The principal source for music for the Mass. It contains all the Propers, the Kyriale (chants for the Ordinary), chants for the people's responses, the priest's prayers, and the readings, and music for the Litany of the Saints and the Te Deum.
An edition of the Graduale Romanum, supplemented with the notation from the 10th-11th Century Swiss manuscripts of St. Gall and Einsiedeln (printed in red below the staff), and the 10th-Century French manuscripts of Laon (printed in black above the staff).
This book is not quite a full altar missal with chant notation, but it contains the music for most of the priest's parts, the Prefaces written out in both solemn and simple tones, the Eucharistic Prayers, music for the seasonal solemn blessings at the end of Mass, the Good Friday prayers, and the Exsultet.
A bilingual hand missal for Sundays and major solemnities and feasts, augmented with chant. It is available in variants for several languages; the English one contains the ICEL translations of most of the Mass, but literal translations of the chant texts themselves. It does not contain the texts of the readings from Scripture.
The hymnal for the Liturgy of the Hours, which, in addition to the hymns, contains some antiphons, some responsories, and the ornate tones for Ps 94(95).
ISBN 1-55725-040-0, 2-85274-095-8, and 2-85274-132-6
The Liber Cantualis contains music for the people's responses at Mass, selections from the Kyriale, the Requiem Propers, music for Compline, and a selection of popular hymns, antiphons, and other chants. It is perhaps the single most versatile book to use when beginning to teach chant, or for use in the pews.
The Kyriale is the section of the same name from the Graduale, bound separately.
The Cantus Selecti contains a great variety of devotional hymns and antiphons, mostly intended for use at Adoration of the Blessed Sacrament but arranged according to the liturgical year. It makes a good supplement to the Liber Cantualis for building a fledgling schola's repertory.
The old Liber Usualis, which had gone out of print after the promulgation of the new Missal, has been picked up and reprinted by a small publisher in Montana, which publishes a lot of "traditional" (read pre-conciliar) books. It is expensive but well worth having, since it has music for the Liturgy of the Hours as well as for the Mass, the chants for Advent, Christmas, Lent, Easter, and most saints' days haven't changed, and it contains a guide to the ecclesiastical pronunciation of Latin.
Dom Eugéne Cardine, one of the monks of the Abbey of St. Peter, Solesmes, France, has written extensively on interpreting the notation of ancient manuscripts, and performance practice using them as a guide; two of his books are easily available in English translations.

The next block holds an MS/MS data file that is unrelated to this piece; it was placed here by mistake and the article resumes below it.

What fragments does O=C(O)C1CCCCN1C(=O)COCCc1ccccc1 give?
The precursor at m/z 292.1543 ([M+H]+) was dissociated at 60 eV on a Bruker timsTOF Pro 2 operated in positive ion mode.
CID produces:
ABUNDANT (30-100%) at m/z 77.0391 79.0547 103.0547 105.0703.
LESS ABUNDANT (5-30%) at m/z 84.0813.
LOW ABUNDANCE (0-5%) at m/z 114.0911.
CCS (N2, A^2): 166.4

(no ISBN listed)
This is Dom Cardine's introductory textbook. The translation is not the best; it has many infelicities of phrase, what seem to me to be questionable usages, and annoying inconsistencies in spelling. The book itself, I think, would read better as a companion to lectures or rehearsals with an experienced teacher; it is sometimes difficult to figure out how to apply the lessons if all one has is the book.
Dom Cardine's second-level textbook; it follows on from Beginning Studies, and is a near-mandatory companion to the Graduale Triplex, since it explains the meaning of the ancient notation. The translation is much better than that of Beginning Studies, and it reads more easily; however, there are still places where the book would make more sense were one simultaneously attending rehearsals with Dom Cardine.
Other writers have also contributed useful secondary sources:
The translation of Gregorian Semiology was done by Robert M. Fowells, who teaches at California State University. He has also published this book, which is a simplified version of part of the material in Gregorian Semiology. In some ways it is also a commentary on that book's contents, explaining some of Dom Cardine's terms. It also contains a sample of chant copied from the Graduale Triplex, with comments on how to read the ancient notation.
This delightful monograph was published in 1958, before the bulk of Dom Cardine's work. That notwithstanding, it is a comprehensive and well-researched reference work that gives an excellent overview of the chant and research into performance practice. In some ways it even seems to anticipate Dom Cardine.
This book is a more recent (1993) reference; it does not displace Apel but adds to his work. It is not conducive to being read straight through in the way Apel's book is, but its scope is wider.